AlphaFold is an algorithm that predicts the final protein structure using deep learning models. It uses a two-step approach. In the first step, two deep neural networks were trained on roughly 100,000 proteins whose structures are already known. One neural network was trained to predict inter-amino-acid distances, while the other was trained to predict the angle of joints between consecutive amino acids. In the second step, a gradient descent algorithm was used to optimize these parameters to best match the results from the first step. 

The hardware running the two neural networks uses approximately 16 TPUc3s that is equivalent to 100-200 GPUs, a relatively modest hardware requirement.

Along with the source code, DeepMind has also released structures of ~350,000 proteins predicted using AlphaFold. This includes all proteins encoded by the human genome and proteins of model organisms used in research. The protein database is being maintained in conjunction with the European Bioinformatics Institute (EMBL).


Availability of the source code will enable researchers to develop the algorithm further, resulting in a reduction of the time required to predict protein folding. The cost of such research will also reduce significantly as sole reliance on physical techniques currently being used will fall. However, physical and experimental techniques will still be required to validate and confirm structures that AI programs like AlphaFold will predict.

This development has more significance during the ongoing COVID-19 pandemic. Global genomic surveillance efforts have led to different strains of the coronavirus being identified. AlphaFold can aid in identifying the corresponding changes in protein structure in these new strains. This can assist in the development of better vaccines and treatment protocols to specifically target these proteins. Some US universities have started using AlphaFold for such research. 

The other applications of computational protein predictions are to use this technique to develop novel proteins such as oil-degrading enzymes, heavy metal absorbing proteins etc., that are not produced by any living organisms. Such proteins can have applications in clearing out oil spills and efficient waste management. 

Cyberpolitik #2: Why 5G Standards Matter 

-Arjun Gargeyas

The process of setting and influencing the industry standards for emerging technologies across the globe has become a strong geopolitical tool for aspiring global powers. With the ability to completely control future prospects in a specific technology, states lobby hard for the acceptance of their backed standards in order to have the upper hand in the global supply chains and development projects of the respective sector. The arrival of 5G technology coincided with the US-China trade war, which made 5G effectively the fulcrum of geopolitical and geoeconomic rivalry between the erstwhile Trump administration and the Chinese government. With China consistently increasing its presence in the leadership positions of the 3rd Generation Partnership Project (3GPP) subgroups, the organization responsible for setting international communication standards, its influence is clearly seen with the already confirmed Release 15 and Release 16 standards. This is most likely to continue into the Release 17 standards, which are expected to be out in early 2022. But the question is, does it actually matter to a country like India if its geopolitical rival, China, has a major say in setting these global standards or is it just hollow talk?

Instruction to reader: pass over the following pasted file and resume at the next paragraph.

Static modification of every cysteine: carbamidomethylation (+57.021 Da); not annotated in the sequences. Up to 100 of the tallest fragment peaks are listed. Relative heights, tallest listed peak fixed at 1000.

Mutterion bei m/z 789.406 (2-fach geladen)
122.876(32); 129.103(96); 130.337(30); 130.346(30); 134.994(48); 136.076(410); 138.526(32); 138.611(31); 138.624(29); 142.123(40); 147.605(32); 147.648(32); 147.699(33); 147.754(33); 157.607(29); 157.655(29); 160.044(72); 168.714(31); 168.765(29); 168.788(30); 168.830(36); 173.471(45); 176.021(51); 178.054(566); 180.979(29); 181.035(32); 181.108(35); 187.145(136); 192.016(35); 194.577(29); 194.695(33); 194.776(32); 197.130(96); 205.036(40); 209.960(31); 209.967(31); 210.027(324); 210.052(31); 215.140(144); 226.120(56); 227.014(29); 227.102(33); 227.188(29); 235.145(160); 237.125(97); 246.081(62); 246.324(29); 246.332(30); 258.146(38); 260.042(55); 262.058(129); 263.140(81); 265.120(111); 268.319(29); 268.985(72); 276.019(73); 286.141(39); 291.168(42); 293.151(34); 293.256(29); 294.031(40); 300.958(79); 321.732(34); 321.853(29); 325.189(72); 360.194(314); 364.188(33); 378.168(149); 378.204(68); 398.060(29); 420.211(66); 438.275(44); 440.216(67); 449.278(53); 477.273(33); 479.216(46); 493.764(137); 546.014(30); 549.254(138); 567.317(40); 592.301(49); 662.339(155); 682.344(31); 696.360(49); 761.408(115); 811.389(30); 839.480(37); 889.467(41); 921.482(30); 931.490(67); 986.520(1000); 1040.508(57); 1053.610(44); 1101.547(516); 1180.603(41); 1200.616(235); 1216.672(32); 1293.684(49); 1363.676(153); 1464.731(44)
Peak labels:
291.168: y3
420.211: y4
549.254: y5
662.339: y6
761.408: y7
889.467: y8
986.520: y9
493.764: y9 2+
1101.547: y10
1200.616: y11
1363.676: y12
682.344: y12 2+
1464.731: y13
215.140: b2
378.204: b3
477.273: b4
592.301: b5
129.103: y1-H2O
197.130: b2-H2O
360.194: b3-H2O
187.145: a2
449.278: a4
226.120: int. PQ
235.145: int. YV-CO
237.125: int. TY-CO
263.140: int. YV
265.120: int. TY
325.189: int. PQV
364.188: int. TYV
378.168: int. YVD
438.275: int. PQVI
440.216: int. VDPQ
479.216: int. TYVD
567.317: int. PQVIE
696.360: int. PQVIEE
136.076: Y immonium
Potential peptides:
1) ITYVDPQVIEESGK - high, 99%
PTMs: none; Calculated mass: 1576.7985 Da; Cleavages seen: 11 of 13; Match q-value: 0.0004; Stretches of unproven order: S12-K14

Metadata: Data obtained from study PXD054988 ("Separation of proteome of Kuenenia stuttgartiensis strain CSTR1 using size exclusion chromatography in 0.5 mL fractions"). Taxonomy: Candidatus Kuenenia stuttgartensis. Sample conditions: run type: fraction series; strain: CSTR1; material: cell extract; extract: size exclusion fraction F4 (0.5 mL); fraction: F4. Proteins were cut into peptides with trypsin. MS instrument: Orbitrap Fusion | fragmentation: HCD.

One of the main reasons that China wants to assert itself in the race to set and influence the international standards in 5G technology is that the telecommunication industry in China has had to spend huge sums of money in royalty payments towards major Western technology companies who had patent rights to critical technologies in the 3G and 4G/LTE era. China’s telecommunication industry has effectively managed to gain the first-mover advantage in the 5G race. They are keen for their homegrown companies to set the next standards and essentially get the bulk of the Standard Essential Patents (SEPs) with respect to 5G technology. This will result in Chinese companies and the state generating a large sum of revenue through patent licensing and royalty payments which can then be used to fund R&D in critical technologies. The China Standards 2035 project being undertaken by the Chinese government is just an affirmation of the argument that this is indeed a priority and a fast-track route into achieving global superpower status. 

Should this concern India and other geopolitical rivals of China? If it should, what is the possible recourse we have? India has had to rely on standards in major technologies, mainly from Western countries. There has been a consistent effort by India to make its presence felt on the global technological standards stage, with 2020 showing a major breakthrough for the Indian telecommunication industry when it got the approval for a locally developed 5G standard from the International Telecommunications Union (ITU) named 5Gi. Now, the extent to which the 5Gi economically and geopolitically benefits India can be extensively debated. Still, the fact that India now views international standards in emerging technologies as a concrete area of geopolitical leverage shows the importance of the 5G (and other technology) standards. 

The hegemony of any country controlling critical technology standards like 5G will have major repercussions on the geopolitical stage. This might result in global supply chains concentrating in favour of whichever country has the necessary patents and has set the standards for using said technology. It is imperative that the discussion of international standards in critical technologies finds a place in every state's foreign policy.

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Our Reading Menu

  1. [Paper] Critical assessment of methods of protein structure prediction (CASP) — round x

  2. [Report] China Standards 2035 Project

  3. [Paper] The Geopolitics of 5G

  4. [Briefing] The Economist has a briefing on Open Source Intelligence and its impact on geopolitics. More on this in the next edition.